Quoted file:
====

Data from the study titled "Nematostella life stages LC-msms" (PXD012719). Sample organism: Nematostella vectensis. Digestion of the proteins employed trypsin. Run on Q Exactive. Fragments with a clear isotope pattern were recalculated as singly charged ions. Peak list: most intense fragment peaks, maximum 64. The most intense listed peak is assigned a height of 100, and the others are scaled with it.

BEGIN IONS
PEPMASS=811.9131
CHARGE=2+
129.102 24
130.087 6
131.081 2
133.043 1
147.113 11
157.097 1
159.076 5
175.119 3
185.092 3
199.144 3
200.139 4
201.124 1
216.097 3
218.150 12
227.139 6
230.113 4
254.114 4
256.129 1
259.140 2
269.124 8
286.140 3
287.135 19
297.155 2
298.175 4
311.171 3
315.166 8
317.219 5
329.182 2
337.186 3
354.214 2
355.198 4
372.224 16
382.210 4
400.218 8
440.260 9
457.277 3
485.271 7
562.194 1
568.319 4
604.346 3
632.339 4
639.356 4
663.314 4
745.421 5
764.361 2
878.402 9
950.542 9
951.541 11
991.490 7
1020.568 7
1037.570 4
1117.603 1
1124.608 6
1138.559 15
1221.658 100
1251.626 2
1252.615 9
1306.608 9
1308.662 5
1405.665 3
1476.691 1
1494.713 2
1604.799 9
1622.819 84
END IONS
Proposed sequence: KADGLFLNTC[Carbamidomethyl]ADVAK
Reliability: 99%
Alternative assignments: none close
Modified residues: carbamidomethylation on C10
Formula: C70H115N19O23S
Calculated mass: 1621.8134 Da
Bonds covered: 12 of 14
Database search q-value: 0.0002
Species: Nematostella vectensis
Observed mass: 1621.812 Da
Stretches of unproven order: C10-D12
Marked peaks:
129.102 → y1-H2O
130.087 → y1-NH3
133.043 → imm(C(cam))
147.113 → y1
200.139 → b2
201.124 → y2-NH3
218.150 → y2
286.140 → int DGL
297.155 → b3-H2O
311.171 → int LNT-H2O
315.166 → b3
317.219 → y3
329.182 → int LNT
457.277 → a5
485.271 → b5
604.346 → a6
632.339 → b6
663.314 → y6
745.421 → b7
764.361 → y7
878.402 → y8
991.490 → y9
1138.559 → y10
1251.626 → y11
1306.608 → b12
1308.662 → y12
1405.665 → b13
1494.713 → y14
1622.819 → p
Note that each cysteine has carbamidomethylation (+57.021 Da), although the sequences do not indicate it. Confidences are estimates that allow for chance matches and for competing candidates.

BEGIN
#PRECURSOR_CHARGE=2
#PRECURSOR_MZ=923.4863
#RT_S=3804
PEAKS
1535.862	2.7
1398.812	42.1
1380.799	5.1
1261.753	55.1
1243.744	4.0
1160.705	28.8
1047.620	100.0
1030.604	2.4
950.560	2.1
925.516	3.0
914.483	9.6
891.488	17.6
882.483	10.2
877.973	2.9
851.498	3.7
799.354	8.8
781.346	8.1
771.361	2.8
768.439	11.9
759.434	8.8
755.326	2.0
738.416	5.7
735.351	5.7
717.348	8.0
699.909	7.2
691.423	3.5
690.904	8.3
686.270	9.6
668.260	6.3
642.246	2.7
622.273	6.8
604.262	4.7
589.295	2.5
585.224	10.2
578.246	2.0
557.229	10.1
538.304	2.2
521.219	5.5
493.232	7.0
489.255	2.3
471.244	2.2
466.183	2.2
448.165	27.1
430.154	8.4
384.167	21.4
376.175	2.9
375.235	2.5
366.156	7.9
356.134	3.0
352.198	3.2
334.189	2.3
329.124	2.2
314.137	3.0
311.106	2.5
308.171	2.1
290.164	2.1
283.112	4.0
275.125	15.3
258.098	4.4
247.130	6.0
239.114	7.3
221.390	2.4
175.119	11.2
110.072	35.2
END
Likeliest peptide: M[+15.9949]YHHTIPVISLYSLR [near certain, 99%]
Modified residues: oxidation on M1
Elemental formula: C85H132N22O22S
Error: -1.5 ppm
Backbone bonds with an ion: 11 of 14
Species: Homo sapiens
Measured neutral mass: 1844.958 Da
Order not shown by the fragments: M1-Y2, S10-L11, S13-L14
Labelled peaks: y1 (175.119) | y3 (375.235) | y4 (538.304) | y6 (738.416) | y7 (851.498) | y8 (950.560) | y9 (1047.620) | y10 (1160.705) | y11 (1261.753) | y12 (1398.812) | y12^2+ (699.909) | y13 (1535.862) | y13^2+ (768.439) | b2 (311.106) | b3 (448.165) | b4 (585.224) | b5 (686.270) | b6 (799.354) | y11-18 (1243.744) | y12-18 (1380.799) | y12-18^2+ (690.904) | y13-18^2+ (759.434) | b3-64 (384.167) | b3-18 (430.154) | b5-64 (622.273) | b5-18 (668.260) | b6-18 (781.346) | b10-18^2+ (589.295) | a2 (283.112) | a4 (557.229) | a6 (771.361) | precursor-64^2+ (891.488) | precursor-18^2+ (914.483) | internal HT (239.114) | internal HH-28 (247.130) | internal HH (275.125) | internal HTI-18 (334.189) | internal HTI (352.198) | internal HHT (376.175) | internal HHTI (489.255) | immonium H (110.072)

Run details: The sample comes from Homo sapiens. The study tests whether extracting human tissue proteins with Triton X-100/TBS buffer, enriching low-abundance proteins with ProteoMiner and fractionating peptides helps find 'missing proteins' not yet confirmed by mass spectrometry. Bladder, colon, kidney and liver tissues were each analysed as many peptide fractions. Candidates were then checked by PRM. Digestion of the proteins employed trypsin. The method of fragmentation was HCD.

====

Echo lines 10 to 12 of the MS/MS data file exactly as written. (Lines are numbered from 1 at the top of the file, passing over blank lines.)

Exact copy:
157.097 1
159.076 5
175.119 3